For the last two weeks, I’ve written about Jeffery Katzenberg’s new mobile-first venture. And I laid a baseline for what shows like Game of Thrones or The Real Housewives should look like on it. I believe that a year-round viewing experience and embracing the vertical frame are the key components for mobile-first.
I believe this is important because budgets are shrinking, schedules are shortening, and audiences are arriving with a new set of expectations. But the production community isn’t discussing these changes in a meaningful way. It’s easy to make fun of the idea of a ‘lean’ Game of Thrones or an ‘agile’ Real Housewives. Many of Silicon Valley’s buzzwords “disrupt,” “iteration,” “pivot,” don’t translate into film & television production. Either you know Ned Stark is dead or you don’t. You can’t iterate your way into a shocking plot twist.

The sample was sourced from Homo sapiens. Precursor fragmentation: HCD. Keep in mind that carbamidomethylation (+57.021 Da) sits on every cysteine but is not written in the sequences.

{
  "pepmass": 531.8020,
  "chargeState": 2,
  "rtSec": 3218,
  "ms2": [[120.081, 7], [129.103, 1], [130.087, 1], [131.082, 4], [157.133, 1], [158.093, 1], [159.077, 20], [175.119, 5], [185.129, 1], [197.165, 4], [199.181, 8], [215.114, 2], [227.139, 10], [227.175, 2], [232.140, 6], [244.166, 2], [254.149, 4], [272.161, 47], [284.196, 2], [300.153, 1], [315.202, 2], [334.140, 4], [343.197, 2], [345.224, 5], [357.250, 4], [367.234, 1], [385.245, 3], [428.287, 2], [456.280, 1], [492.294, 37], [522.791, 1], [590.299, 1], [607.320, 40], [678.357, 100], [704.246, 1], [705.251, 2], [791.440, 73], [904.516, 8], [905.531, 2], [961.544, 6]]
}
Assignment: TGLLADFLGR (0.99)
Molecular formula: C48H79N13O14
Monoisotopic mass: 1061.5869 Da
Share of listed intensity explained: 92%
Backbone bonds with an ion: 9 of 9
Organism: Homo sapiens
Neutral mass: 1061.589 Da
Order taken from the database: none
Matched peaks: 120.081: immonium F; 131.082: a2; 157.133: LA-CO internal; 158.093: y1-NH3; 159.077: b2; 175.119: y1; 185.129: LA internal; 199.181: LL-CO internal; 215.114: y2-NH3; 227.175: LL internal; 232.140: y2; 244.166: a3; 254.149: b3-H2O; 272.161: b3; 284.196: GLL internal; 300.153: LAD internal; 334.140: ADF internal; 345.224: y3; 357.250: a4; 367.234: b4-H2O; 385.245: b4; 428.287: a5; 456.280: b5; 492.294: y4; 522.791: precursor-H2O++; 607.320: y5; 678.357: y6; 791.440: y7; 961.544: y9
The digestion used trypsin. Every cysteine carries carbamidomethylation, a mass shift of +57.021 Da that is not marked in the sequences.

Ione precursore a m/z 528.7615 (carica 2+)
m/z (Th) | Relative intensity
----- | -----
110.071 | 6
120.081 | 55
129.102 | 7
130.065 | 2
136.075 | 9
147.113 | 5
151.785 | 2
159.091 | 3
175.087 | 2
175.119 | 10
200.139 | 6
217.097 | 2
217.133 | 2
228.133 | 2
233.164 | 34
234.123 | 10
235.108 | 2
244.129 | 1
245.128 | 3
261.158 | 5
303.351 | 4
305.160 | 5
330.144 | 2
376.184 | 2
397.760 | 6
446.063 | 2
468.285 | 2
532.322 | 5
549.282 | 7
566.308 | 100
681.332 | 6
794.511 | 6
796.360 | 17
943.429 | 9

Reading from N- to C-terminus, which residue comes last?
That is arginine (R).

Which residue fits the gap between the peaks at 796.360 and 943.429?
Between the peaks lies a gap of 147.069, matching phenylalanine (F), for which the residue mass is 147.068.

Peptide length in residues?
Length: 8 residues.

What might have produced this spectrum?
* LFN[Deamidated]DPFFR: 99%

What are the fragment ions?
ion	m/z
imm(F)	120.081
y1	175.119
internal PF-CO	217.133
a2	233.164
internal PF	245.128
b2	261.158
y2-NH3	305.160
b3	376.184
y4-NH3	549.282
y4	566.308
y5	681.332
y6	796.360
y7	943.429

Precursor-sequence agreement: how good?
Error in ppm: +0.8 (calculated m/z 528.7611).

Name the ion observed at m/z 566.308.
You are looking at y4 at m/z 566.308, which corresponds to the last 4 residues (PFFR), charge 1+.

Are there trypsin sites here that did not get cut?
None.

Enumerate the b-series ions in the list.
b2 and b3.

But consider this: the lean startup philosophy was adapted from Toyota’s revolutionary manufacturing pipeline. Software entrepreneurs looked outside their industry for inspiration and adapted their observations to product development. Learning from the experience of others is the height of wisdom.
I’ll leave you with this one final thought: the Sony Pictures Product Manager, Retention.
Crackle, Sony Pictures Television’s (SPT) digital network is seeking a talented Product Manager, Retention whose primary focus will be on user retention and driving the product marketing toolset roadmap. … The ideal candidate will ask questions like, what are our truths related to the return user experience?
Do you think Game of Thrones has to worry about the return user? When a story is that good, people will go out of their way to find out what happens next. They’ll make a comic about how badly they want to watch your show. Doesn’t something like “retention” sound like something that should be addressed in the writer’s room? It’s time for Hollywood to leave behind its crippling adversity to process and change.